- Authorship issues - it becomes rather tricky to get permission from all partners and researchers of a large collaborative project; researchers would need to talk to many parties to obtain permission to share the data openly. Another roadblock is the fact that some researchers have trust in close peers, but not necessarily in the research community or society at large.
- Data characteristics - some datasets are extensive; such is the case in astrophysics, for example. Providing adequate metadata so another researcher can quickly understand what they are looking at and all the right tools that allow them to access the data become difficult. Large datasets result in additional time to load and store data, and additional machine space is needed.
- Fear of scrutiny - not all researchers can handle having their work scrutinized. This means that they would rather not publish their research than have someone look at their work in detail. They would prefer to publish only their final, presentable results.
As long as these fears and limitations are properly addressed, cultural change can happen, which can lead to making openness mainstream.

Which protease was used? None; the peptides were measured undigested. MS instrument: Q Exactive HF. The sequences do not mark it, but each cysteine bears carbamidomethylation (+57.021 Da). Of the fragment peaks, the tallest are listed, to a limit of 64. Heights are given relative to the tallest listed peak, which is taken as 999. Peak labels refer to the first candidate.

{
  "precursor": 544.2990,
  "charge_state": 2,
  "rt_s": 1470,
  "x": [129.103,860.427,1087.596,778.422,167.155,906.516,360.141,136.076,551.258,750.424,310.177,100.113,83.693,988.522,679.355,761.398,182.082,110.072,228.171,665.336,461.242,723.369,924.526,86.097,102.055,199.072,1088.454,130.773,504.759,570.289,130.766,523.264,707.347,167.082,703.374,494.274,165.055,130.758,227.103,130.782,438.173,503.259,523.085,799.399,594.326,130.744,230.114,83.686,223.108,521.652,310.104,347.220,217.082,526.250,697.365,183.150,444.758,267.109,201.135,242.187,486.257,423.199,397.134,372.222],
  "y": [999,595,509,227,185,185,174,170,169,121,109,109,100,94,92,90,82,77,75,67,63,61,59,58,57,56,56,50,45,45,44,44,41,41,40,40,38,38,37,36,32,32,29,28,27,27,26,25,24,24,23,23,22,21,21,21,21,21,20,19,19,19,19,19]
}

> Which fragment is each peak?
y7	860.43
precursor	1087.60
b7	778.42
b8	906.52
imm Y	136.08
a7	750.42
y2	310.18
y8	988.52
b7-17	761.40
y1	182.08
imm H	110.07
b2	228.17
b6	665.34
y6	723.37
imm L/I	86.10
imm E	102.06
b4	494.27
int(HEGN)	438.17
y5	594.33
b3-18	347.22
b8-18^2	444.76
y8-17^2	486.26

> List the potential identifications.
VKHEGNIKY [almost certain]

Learn To Be More Open
Openness in research is slowly but surely becoming the default for the scientific community and the community at large. As more and more researchers become comfortable publishing under an OA umbrella, roadblocks won’t be around forever. You know the benefits and advantages of working collaboratively and you also understand why and how openness is important to research.
Now, you’ll see how Orvium helps with openness. Orvium is an Open Access platform that:
- Helps researchers disseminate their work
- Supports scientific collaboration and guarantees access to research
- Streamlines open peer-review
- Collaborates with OpenAIRE and Google Scholar
- Increases researcher visibility and offers them a chance to expand their audience by having their papers accessible both in OpenAIRE and Orvium.
Head over to our website for more information.